Italy grows more than 2,000 different indigenous grapes, more than anywhere else in the world. The well-known ones like Nebbiolo, Sangiovese, or Vermentino roll off the tongues of American wine lovers with ease. Others, like Cesane Latium, Picolit, Magliocco Canino, or Schioppettino are less familiar; many are on the danger of dying out entirely. The sheer number of Italian grapes can intimidate people--so many grapes, so little time, such difficulty in pronunciation--but it can also be thrilling. There's so much to explore, to discover, to savor, and to enjoy. Anyone who gets bored with Italian wine isn't trying very hard.
Dolcetto, a Piemonte native, is one of those grapes that is very common in Italy, but less so here. It makes an unusual, delicious dark purple wine that smells sweet but slides across the palate with a satisfying dryness. Today, I'm very happy to present two Dolcetto bottles from Quinto Chionetti. This Dogliani estate makes only three wines, two Dolcettos and one Nebbiolo, all cru, and all beautifully crafted. Quinto, now in his 80s, has this wicked twinkle in his eye and a devilish manner, but he's dedicated to making these long-aging, affordable Dolcettos, and they are excellent. Try these outrageously delicious, juicy, mineral-laden, and lush Dolcettos. I think you'll be as impressed as I am.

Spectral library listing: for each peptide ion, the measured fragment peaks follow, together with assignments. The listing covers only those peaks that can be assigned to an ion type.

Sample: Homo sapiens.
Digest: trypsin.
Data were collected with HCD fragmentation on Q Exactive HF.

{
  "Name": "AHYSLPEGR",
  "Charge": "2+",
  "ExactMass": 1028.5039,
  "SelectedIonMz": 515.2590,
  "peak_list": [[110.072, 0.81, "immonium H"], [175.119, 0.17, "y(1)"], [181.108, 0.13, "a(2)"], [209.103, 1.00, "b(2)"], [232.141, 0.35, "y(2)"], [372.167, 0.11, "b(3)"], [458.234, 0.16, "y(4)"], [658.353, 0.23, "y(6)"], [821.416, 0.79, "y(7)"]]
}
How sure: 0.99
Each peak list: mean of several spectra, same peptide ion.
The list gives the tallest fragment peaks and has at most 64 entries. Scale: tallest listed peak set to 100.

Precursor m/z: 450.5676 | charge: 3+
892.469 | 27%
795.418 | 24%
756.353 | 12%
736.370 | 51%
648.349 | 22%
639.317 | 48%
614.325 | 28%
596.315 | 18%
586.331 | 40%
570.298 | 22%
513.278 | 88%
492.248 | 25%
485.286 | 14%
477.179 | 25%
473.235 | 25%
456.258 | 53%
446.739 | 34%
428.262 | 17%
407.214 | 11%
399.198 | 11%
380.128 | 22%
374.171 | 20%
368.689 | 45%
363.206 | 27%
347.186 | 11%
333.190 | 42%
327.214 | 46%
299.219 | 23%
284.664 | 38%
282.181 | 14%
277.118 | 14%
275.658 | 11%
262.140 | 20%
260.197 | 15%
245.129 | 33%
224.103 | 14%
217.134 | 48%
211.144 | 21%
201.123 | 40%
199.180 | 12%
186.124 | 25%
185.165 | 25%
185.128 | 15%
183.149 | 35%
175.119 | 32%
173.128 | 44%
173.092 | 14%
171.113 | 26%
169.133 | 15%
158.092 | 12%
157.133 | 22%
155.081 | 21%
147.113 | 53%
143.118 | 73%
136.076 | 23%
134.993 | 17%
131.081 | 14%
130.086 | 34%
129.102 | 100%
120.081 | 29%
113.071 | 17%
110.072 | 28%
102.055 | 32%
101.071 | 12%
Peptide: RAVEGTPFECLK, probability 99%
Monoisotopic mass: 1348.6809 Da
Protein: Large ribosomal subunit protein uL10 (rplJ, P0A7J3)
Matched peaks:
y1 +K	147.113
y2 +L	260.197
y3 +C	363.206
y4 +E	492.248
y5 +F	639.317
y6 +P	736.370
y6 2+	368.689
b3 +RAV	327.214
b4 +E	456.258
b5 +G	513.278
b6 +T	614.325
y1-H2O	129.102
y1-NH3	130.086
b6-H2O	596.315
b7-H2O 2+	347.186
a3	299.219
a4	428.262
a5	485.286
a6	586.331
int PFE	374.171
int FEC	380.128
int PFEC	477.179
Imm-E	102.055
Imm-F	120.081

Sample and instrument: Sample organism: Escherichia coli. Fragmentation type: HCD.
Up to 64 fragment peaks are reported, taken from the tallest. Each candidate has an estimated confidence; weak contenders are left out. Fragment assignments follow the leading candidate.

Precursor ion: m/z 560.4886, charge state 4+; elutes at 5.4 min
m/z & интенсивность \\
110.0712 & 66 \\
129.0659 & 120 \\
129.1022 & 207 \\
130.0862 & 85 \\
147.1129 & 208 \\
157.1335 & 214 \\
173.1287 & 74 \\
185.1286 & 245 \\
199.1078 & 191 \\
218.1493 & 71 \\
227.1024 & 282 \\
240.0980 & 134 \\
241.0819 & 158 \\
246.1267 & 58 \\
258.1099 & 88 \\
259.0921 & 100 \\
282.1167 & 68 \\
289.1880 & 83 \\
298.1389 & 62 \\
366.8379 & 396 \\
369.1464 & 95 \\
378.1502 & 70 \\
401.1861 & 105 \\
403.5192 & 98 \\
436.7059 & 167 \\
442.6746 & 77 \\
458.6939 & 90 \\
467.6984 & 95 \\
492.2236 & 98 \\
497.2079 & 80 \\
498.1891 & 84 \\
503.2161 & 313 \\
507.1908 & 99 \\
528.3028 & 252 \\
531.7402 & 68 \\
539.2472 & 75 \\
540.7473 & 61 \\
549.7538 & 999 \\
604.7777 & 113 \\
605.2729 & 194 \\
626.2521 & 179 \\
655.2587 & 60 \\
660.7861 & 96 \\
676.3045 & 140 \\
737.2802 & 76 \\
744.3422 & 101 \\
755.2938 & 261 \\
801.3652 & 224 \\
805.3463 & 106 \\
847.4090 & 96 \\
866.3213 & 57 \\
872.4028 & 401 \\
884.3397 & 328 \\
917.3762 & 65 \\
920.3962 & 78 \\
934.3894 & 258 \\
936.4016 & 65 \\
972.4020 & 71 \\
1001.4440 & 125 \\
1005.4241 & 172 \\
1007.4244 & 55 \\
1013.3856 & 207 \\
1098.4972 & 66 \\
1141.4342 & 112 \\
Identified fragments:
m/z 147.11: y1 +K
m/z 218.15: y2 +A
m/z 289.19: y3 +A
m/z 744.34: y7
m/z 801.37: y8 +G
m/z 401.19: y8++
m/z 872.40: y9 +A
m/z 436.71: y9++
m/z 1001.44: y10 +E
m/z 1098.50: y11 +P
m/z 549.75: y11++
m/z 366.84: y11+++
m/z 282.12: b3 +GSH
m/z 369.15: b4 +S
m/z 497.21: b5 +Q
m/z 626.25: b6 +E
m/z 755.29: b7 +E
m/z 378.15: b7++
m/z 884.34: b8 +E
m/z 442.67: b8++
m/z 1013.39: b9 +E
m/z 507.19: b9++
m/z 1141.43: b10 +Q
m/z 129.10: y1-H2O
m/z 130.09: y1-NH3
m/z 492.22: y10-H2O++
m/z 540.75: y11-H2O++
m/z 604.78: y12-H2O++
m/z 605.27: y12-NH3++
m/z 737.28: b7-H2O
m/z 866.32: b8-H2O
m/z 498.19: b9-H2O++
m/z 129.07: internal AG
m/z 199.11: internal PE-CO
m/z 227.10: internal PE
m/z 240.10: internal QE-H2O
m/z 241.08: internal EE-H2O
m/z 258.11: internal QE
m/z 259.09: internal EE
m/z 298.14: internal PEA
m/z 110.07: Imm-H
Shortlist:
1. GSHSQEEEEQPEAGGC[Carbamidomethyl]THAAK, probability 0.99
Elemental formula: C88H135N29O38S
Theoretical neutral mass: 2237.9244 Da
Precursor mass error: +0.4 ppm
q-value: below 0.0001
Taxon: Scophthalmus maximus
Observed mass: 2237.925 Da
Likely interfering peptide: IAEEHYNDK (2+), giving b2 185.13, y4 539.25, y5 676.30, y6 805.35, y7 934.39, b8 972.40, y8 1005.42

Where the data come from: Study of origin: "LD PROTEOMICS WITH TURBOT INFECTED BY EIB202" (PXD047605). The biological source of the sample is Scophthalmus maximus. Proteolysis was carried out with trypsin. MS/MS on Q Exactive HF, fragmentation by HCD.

Along with the Quinto Chionetti, I'm proud to present magnums of Josko Gravner's outstanding 2006 Ribolla Gialla. I love Gravner's wines. They are mystical, philosophical explorations into new wine territories, and this '06 Ribolla Gialla is a wild, textual ride. If that doesn't convince you (and it should), know that Gravner's skin-contact white goes with more food than just about any other wine I can think of. If you've never had Gravner, you owe it to yourself, and this '06 Ribolla Gialla is a perfect place to start. Finally, Burgheads love the 2011 Echézeaux from Jean Grivot. I snagged some more, and it's at special pricing for a brief, wonderful time.